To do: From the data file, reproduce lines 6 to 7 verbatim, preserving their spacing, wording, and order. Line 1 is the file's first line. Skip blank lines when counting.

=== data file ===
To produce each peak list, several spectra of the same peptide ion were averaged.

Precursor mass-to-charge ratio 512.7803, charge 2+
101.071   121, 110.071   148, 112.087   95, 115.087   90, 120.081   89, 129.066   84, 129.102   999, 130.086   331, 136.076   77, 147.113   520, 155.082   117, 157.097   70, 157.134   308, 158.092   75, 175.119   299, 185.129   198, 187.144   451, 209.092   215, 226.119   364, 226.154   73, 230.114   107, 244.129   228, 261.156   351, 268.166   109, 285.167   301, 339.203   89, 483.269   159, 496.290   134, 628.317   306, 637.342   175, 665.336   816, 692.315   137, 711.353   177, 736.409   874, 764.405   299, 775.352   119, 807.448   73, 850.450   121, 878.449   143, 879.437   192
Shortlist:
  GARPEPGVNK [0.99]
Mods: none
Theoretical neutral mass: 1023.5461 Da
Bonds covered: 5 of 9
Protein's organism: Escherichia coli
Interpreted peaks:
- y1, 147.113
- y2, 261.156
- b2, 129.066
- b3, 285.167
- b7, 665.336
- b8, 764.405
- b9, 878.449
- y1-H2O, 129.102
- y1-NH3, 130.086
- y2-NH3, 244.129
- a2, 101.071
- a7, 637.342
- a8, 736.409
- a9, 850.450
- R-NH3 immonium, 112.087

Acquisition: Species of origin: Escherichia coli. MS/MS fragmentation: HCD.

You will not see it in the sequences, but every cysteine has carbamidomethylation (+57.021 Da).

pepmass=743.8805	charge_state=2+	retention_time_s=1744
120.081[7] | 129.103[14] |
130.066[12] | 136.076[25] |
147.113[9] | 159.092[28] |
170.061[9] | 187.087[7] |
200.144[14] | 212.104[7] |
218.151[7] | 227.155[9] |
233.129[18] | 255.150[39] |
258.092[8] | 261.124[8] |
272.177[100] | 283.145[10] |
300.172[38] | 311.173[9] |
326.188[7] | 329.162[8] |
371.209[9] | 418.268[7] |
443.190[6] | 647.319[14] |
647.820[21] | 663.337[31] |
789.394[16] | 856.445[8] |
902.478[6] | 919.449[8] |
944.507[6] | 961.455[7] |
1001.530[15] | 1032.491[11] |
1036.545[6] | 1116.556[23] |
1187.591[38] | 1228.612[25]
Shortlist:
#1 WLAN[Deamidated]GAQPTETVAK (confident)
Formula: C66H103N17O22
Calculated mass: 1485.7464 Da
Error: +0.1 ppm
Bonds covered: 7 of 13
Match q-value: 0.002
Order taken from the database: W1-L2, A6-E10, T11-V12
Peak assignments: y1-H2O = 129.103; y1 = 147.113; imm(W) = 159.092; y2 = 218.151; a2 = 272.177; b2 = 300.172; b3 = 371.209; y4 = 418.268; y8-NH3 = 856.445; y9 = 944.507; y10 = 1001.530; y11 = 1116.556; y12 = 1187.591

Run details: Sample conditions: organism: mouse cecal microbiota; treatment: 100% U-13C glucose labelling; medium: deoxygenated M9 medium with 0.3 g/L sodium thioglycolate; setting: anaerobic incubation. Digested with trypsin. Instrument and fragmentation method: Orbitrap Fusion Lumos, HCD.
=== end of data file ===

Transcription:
Mods: none
Theoretical neutral mass: 1023.5461 Da